The Poles have a long history of re-emerging out of oppression.
Mid-1200s They unsuccessfully fight the invading Mongols.
1410 They defeat the invading Teutonic (German) kings.
Mid-1600s The Swedes invade and devastate the country.
1683 Poland’s King John III Sobieski leads an army that saves Vienna, the capital of Austria, from falling to the invading Muslims. Had that battle been lost, most if not all of Europe would likely have been conquered by the forces of Islam.
1791 Poland becomes the second country in the world – after the United States – to write a constitution that gives power to the people. Austria, Prussia (Germany), and Russia immediately invade.
1795 Poland officially ceases to be a country. Divided by the three powers, it is erased from European maps.
1918 World War I ends. Germany and Austria-Hungary are defeated by the Allied forces of Great Britain, France, and the United States and Russia becomes embroiled in the Communist Revolution.
1939 Germany and Russia officially agree not to fight one another. Unofficially, they agree both to invade Poland. Germany invades Poland on 4 September, setting off what will become World War II, and Russia invades two weeks later. By the end of the war, 20% of Poland’s population, including 90% of its Jews, will have been murdered.
Warsaw, Poland’s capital. Thousands of Nazi troops lie dead or wounded. Despite having been conquered for five years, the ill-equipped Poles have achieved something that seems impossible. The Polish resistance fighters have inflicted serious damage on Hitler’s forces.
In retaliation, by an order from Hitler himself, German forces destroy the city methodically and systematically. Orange flames illuminate the sky. Buildings crumble, obliterated by Nazi tanks. Everywhere, gunfire and explosions echo.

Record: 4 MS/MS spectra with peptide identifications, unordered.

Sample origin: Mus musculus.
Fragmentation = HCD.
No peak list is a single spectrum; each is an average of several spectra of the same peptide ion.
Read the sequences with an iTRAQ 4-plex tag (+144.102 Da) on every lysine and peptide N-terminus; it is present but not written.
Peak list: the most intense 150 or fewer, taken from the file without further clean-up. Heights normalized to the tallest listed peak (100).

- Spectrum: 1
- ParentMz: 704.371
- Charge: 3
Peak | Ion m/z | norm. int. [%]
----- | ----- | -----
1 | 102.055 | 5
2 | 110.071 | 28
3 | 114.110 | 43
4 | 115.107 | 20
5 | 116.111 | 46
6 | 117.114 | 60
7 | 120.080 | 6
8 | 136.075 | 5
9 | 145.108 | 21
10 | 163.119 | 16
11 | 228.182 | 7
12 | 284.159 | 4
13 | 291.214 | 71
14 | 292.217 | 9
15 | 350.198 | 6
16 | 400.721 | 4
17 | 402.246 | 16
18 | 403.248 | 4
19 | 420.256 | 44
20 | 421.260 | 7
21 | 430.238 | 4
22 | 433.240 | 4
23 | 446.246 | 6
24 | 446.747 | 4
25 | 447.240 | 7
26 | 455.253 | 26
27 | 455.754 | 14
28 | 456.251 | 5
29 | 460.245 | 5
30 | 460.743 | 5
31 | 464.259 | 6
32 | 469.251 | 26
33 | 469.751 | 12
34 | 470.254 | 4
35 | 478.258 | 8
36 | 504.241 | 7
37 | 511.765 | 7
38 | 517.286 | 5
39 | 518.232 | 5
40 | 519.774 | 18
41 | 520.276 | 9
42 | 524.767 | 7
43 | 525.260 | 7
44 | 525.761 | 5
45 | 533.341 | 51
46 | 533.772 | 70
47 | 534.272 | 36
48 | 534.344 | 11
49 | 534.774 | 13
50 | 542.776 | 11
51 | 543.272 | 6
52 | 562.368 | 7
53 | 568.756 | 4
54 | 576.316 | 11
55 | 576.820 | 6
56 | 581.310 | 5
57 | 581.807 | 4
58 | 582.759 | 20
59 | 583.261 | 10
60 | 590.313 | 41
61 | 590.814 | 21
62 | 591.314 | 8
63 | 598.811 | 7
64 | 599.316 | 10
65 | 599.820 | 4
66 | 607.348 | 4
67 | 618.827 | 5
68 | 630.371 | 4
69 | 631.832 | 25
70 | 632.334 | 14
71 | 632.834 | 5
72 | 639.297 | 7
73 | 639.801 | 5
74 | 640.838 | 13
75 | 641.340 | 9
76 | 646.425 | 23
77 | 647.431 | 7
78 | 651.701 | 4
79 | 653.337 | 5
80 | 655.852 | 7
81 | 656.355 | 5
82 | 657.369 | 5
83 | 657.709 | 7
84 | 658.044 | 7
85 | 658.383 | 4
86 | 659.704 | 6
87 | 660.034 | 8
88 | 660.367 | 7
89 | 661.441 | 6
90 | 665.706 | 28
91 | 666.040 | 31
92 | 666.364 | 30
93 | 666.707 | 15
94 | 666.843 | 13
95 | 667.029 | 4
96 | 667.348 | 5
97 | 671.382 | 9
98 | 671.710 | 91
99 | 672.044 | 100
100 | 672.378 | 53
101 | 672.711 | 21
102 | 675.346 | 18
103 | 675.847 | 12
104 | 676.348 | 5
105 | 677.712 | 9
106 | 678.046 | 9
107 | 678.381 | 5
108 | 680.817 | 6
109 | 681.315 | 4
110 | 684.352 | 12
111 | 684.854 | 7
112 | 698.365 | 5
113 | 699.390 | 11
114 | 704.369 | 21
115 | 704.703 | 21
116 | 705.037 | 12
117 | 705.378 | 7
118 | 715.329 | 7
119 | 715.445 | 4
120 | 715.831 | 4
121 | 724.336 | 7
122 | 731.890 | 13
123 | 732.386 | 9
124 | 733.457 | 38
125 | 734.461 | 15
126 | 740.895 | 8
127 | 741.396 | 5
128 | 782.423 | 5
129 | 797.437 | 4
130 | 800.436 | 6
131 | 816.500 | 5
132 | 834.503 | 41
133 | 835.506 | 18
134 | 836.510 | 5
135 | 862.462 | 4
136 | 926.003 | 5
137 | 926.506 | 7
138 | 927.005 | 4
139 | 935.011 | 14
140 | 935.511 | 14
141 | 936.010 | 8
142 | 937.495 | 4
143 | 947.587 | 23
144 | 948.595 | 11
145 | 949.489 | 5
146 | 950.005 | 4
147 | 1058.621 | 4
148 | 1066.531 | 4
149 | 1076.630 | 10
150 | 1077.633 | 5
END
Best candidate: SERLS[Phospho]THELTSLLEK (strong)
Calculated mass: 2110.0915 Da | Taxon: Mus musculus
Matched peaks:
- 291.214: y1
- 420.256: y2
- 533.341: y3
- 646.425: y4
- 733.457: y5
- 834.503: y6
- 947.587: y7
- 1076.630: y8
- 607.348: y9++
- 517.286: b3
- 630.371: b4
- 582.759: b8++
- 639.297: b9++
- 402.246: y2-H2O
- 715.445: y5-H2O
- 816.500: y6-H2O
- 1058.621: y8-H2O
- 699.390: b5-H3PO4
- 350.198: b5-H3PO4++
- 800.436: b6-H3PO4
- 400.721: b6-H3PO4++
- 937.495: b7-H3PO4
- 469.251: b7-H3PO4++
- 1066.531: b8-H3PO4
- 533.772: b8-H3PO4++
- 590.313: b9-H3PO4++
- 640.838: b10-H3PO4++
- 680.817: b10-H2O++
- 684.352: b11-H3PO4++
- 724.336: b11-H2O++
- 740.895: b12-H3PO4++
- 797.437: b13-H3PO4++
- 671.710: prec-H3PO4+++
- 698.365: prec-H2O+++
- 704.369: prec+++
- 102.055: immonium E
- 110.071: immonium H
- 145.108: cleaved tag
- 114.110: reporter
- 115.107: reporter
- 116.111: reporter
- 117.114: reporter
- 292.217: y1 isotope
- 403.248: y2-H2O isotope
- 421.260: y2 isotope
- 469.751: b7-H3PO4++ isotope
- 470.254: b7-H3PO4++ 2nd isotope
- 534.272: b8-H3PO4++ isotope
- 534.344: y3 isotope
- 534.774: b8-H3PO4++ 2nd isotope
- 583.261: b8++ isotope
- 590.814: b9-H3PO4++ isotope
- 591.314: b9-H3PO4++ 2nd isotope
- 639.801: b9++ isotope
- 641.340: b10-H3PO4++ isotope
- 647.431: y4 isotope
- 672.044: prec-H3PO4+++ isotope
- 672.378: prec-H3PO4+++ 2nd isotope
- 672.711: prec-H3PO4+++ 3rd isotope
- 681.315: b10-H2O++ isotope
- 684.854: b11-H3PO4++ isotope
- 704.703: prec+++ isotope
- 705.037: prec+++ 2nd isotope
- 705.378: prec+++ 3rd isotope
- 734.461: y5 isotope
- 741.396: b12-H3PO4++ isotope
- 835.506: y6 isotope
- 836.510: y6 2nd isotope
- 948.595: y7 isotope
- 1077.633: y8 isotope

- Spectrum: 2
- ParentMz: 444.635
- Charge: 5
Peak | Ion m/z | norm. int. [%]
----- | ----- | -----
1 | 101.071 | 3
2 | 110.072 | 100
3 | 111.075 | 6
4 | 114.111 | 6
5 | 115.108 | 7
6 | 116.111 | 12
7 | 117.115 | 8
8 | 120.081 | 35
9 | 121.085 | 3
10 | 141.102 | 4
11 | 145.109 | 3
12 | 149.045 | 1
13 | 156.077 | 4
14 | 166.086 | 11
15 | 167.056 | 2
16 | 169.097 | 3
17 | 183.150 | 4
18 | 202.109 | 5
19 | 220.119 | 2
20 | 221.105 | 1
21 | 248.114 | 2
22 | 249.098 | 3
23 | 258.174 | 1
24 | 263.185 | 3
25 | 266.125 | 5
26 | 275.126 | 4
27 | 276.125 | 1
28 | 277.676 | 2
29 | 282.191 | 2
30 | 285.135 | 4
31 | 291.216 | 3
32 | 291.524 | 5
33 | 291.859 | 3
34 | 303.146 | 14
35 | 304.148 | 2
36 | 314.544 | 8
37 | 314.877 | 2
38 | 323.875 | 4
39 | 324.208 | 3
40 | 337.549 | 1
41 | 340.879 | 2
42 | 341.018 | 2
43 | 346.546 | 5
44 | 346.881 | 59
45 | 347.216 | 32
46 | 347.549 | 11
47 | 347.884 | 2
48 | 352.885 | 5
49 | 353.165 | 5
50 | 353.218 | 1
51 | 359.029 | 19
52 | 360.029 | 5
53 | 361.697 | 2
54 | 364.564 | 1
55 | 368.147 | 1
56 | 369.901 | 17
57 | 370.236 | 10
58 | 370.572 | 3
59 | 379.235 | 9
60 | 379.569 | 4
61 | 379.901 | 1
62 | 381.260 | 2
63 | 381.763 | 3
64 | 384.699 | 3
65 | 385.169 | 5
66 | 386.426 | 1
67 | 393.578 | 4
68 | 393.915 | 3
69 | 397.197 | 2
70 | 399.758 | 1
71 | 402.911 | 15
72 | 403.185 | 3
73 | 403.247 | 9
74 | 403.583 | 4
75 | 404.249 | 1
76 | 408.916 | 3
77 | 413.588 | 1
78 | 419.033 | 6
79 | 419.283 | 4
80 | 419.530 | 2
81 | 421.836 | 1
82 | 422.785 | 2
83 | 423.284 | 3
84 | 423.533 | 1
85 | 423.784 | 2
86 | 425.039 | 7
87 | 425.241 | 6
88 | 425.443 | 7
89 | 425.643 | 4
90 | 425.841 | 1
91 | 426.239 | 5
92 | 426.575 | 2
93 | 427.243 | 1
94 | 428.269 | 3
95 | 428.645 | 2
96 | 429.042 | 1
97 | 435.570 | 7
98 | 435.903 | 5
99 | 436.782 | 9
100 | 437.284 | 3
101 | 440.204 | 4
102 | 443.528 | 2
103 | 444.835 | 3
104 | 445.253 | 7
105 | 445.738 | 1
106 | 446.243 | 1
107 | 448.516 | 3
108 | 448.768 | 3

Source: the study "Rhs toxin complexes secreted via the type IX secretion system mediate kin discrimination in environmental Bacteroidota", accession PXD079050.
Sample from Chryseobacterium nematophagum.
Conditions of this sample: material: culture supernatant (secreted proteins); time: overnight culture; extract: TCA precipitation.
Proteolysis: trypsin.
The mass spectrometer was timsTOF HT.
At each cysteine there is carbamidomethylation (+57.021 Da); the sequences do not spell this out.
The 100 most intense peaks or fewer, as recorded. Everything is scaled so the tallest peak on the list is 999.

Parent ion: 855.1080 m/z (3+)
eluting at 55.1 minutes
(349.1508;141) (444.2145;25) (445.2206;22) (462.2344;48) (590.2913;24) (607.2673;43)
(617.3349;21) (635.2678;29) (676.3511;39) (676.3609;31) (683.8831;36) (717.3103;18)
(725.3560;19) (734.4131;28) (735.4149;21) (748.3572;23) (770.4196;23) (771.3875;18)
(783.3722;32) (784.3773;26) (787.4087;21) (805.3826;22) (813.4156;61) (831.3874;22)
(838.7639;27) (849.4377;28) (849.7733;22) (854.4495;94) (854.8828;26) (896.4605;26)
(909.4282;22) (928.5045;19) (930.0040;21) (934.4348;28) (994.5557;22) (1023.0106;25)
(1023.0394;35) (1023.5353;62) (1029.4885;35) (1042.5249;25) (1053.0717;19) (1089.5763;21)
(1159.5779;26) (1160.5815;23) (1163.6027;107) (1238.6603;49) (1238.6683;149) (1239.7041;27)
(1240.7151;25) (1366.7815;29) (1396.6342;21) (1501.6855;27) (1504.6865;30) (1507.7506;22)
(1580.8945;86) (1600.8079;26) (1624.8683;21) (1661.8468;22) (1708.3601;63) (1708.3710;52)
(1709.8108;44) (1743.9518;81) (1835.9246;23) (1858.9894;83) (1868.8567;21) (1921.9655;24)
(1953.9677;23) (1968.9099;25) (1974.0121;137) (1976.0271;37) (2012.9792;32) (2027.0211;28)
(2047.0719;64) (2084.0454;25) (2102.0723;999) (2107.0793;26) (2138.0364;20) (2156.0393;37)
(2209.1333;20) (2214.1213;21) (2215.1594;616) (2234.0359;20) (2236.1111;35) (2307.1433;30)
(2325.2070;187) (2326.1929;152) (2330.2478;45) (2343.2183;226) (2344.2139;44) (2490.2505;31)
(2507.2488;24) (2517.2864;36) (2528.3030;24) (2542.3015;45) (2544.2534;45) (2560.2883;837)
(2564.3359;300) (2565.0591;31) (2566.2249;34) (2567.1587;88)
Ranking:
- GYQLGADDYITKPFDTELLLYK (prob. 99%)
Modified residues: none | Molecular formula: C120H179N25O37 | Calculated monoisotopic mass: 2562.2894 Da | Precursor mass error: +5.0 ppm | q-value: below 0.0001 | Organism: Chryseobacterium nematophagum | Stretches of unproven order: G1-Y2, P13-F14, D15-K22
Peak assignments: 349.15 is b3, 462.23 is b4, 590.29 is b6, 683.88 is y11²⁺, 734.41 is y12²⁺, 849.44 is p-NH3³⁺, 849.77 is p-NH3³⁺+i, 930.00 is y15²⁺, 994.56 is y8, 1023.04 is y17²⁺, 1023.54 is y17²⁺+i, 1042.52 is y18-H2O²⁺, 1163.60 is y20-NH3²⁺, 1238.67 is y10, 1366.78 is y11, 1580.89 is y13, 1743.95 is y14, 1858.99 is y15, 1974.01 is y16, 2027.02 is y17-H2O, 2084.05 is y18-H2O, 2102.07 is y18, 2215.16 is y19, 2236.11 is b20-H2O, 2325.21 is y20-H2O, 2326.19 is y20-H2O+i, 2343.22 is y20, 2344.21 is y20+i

As fires spread, smoke fills the air. Ninety percent of the city’s Old Town is reduced to rubble. Most of the city’s iconic landmarks are in ruins. What was once a vibrant, beautiful city is gnarled, smoking chaos. Warsaw is unrecognizable. People stumble along the streets in shock, unable to believe the destruction that had been wrought upon the beloved capital.
The Poles are more determined than ever for Warsaw to grow out of its ashes.
The once bustling boulevards are now rubble, broken walls, and empty streets. But the city begins to rebuild. Stone by stone, brick by brick, street by street.
They are guided by the cityscapes of the 18th century Italian painter Bernardo Bellotto. Two hundred years earlier, he had painted a series of detailed vedute, or “views,” of the city during its golden age. His beautiful, accurate views provide the blueprint to restore Warsaw to its former glory.
But there is terrible sadness. Twenty percent of Poland’s population, including 90% of its Jewish population, are dead. Millions of orphaned children abound. People of all ages are crippled for life, unable to walk or even speak.
February 1945 Three months before the war ends, Franklin D. Roosevelt (USA), Winston Churchill (Great Britain), and Josef Stalin (Russia) meet at the Yalta Conference, during which they divide up the war-ravaged continent. The Soviet Union, under Stalin’s dictatorship, receives Poland.
August 1980 Led by shipyard electrician Lech Walęsa, Poland’s the shipyard builders form a trade union, which is illegal under Soviet law. But the union grows despite Soviet anger. It becomes the first crack in the Soviet wall of oppression and will eventually bring about the fall of the Soviet Union.
December 1990 Walęsa becomes Poland’s first president.
As Poland has taught us, oppressors can kill and destroy, but they can never take away hope.
Poland Activity 1
Draw a syntax tree for the sentences below.
- Poland’s King John III Sobieski leads an army that saves Vienna, the capital of Austria, from falling to the invading Muslims. (Count King John III Sobieski as one word.)
- Twenty percent of Poland’s population, including 90% of its Jewish population, are dead. (Count the % as a word.)